All posts by George David Clark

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Selling Snow to Eskimos

This past weekend I sold a year’s subscription to a poetry journal to a woman who introduced herself by saying she didn’t care for poetry. We were at the 2013 Association of Writers and Writing Programs’ conference, the nation’s largest such gathering, and she had stopped at my booth in the book fair because the journal’s covers caught her eye. Talking her into a subscription to something she initially thought she disliked marked a highlight of the conference, but to be honest, I think a lot of …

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From Scholarly Scaffolding to the 3-Second Rule

This afternoon a friend of mine will be giving a job talk as part of an on-campus interview. She has done this several times before, but since she’s tackling a new topic, she gathered a group of colleagues last week for a trial run. My friend is an exceptionally talented scholar—that was abundantly clear in her talk—but, as specialists in criticism, our little focus group came up with a number of notes to improve her already compelling presentation. Several of those “advanced” job-talk ideas wer…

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How to Heed the Warning

By now many of you have read Kenneth Bernstein’s “Warning to College Profs From a High School Teacher” over at The Answer Sheet, an education blog at The Washington Post. Since it went viral this past weekend, the essay has garnered a couple of thousand comments.

For those who have not yet come across it, paraphrasing Bernstein does a certain injustice to the passion underlying his argument, but the crux of his case is that ballooning class sizes and the increased importance placed on standardiz…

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Beginners, Experts, and Everyone in Between

Last weekend I participated in a small conference of writers at a nearby university. My panel wasn’t scheduled until late in the afternoon, but I arrived early and sat in on a workshop led by a young poet who has recently published his first book. There were maybe 40 people attending the session, only a few of them academics. As everyone settled in, I introduced myself to the woman across the aisle and learned that she edits a popular book series. In the row in front of us I recognized the retir…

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The Success of Frightened Professors

“When she was young, Mary saw a brilliant and original man lose his job because he had expressed ideas that were offensive to the trustees of the college where they both taught. She shared his views but did not sign the protest petition.”

So begins Tobias Wolff’s short story, “In the Garden of the North American Martyrs.” Mary, a historian, recognizes that she too is always on trial in one sense or another, and in response she perfects a kind of unimpeachable blandness, carefully scripting her l…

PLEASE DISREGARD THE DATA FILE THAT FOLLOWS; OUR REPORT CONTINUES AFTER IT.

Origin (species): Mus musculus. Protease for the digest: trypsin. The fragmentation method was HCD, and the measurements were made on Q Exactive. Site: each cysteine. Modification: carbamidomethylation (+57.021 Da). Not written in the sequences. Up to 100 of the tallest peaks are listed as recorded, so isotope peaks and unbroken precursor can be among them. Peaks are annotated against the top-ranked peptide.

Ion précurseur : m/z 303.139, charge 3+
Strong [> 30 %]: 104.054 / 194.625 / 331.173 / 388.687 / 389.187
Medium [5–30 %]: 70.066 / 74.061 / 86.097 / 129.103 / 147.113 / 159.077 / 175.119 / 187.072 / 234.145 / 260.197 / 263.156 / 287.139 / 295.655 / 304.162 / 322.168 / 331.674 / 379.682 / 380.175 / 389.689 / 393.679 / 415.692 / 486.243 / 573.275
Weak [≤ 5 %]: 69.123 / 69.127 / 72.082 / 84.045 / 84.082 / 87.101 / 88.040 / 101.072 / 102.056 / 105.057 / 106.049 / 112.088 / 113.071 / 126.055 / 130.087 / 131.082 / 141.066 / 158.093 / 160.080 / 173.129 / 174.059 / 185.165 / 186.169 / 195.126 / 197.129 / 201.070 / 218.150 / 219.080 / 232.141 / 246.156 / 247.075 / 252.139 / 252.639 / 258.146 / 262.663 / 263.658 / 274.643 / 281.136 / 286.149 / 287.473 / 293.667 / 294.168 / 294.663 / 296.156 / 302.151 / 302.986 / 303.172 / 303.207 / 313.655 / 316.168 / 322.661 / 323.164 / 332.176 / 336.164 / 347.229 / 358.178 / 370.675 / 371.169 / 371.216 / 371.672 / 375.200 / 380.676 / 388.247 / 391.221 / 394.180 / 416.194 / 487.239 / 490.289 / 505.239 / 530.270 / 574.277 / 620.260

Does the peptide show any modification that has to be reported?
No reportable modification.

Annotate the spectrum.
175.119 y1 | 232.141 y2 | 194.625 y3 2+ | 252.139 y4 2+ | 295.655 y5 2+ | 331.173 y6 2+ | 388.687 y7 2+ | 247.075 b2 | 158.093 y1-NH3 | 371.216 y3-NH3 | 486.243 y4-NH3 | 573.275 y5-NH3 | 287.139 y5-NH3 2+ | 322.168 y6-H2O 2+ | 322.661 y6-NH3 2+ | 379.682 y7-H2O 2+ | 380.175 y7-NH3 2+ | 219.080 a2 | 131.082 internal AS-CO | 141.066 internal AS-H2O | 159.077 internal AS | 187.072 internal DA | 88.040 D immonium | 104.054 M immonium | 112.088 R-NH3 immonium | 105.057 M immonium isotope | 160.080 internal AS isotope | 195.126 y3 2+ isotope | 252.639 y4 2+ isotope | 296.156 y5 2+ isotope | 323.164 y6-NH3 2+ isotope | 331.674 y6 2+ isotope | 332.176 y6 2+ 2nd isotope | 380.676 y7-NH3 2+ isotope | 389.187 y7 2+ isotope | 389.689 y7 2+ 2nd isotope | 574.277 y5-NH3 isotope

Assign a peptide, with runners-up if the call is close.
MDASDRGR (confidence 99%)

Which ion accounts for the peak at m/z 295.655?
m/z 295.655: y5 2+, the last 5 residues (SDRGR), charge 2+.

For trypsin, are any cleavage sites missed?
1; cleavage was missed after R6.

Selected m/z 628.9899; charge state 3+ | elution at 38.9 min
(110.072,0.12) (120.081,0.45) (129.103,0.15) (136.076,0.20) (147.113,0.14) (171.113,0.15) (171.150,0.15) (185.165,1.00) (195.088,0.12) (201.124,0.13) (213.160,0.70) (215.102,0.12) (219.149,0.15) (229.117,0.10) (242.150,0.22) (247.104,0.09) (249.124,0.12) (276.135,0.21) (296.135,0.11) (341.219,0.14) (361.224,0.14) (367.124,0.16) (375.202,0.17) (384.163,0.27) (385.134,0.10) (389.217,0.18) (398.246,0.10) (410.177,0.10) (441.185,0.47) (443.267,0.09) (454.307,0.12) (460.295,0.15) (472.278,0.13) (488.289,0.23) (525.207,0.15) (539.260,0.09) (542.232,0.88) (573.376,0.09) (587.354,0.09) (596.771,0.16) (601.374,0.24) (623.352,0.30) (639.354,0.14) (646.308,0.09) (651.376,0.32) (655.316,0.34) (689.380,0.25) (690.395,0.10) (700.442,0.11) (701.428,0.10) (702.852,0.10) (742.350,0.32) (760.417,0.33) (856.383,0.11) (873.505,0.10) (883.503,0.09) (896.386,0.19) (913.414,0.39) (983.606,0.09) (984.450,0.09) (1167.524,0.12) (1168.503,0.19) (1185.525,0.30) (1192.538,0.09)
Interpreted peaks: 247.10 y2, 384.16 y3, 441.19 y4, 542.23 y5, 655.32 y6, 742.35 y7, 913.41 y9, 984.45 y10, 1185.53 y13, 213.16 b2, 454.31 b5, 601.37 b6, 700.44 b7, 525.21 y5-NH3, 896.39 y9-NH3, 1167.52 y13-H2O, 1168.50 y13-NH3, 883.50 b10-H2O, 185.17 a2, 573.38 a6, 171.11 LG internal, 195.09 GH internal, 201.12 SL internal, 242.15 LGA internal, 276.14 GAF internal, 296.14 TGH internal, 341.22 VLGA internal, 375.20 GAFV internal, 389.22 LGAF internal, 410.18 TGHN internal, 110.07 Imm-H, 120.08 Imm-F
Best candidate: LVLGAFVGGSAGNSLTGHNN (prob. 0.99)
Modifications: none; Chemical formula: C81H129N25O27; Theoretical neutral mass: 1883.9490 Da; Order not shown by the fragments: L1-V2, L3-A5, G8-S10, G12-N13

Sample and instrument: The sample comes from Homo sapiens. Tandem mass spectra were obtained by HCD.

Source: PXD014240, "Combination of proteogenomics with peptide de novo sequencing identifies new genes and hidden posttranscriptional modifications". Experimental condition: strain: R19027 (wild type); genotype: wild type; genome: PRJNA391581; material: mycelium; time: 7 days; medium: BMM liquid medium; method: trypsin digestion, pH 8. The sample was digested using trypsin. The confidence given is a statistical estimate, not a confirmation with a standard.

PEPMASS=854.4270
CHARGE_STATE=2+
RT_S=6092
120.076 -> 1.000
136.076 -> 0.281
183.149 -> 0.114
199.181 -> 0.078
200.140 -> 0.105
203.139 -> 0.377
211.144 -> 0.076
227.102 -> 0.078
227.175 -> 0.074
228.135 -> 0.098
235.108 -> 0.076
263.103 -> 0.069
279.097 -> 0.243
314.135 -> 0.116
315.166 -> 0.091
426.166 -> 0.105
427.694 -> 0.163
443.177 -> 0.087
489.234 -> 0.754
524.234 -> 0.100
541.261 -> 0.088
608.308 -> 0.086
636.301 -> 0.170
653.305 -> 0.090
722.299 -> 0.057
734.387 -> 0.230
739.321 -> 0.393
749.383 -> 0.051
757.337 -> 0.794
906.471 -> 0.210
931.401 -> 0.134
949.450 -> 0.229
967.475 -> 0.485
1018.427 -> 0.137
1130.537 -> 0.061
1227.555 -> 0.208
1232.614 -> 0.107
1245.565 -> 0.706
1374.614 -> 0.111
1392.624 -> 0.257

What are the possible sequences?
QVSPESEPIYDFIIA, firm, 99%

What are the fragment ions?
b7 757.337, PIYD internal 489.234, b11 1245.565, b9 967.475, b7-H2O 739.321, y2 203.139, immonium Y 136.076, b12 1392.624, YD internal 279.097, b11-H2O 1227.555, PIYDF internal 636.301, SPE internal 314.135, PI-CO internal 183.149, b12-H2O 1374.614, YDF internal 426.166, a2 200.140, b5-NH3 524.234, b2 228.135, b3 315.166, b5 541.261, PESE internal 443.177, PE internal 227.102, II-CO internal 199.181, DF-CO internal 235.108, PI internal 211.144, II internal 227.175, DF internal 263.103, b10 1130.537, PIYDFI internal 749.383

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Building a Reputation for Our Teaching

This semester I’ll be teaching a class that I’m absolutely thrilled about, an upper-level special-topics course that’s rather unlike anything I’ve done before. This is also the first time I’ve really designed a syllabus from scratch, as opposed to modeling it on something I took as a student or have seen others teach.

I pitched the idea to my department chair this fall, then I took the syllabus to the universitywide general-education committee and had it approved to fulfill the diversity require…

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Job-Market Conspiracy Theories

A few weeks back I wrote about the experience of knowing someone in a department that was hiring in my field. I was interested in thinking through how one might make ethical use of inside information, but in the comments section the conversation widened to include all sorts of hiring conspiracies: token candidates, sham searches, etc.

Even though my own experience contradicts some of those theories (that phone interviews are never serious, for one), I can’t help but shiver at the sheer volume of…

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After Class, Learning Among Colleagues

After a particularly successful class, I’ve sometimes heard professors say they enjoy teaching so much they would do it for free. But while we probably all feel that euphoria when we see students “get it,” we also are likely to know how discouraging it can be to try to measure our professional worth solely through triumphs in the classroom. I’ve found beginning writers who thrilled and challenged me at every institution I’ve taught at, but this past week as I counted my academic blessings, I kep…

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The Insider

Since I am just a few months into a two-year postdoc, this fall I’m pursuing only a couple of dream jobs. As it turns out, a good friend of mine was recently hired at one of the institutions that has caught my eye, so I called him up before sending off my application.

Mainly I just wanted to ask if he thought I would stand a chance. Since the position is open rank, I know senior scholars will be attracted as well. After all, the school enjoys a wonderful reputation in the field, is located in a …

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The Patience Problem

Sometime around the first of November, many of my students seem to hit a wall. The most dedicated writers may miss one of their weekly assignments for the first time in the semester. Other students, who have regularly contributed to discussion, go suddenly mute.

In the past I’ve tended to write off that malaise as a symptom of the season: Colds are catching, the social calendar hits a peak, and (as one working student mentioned today) the move to “holiday hours” in the retail industry means some…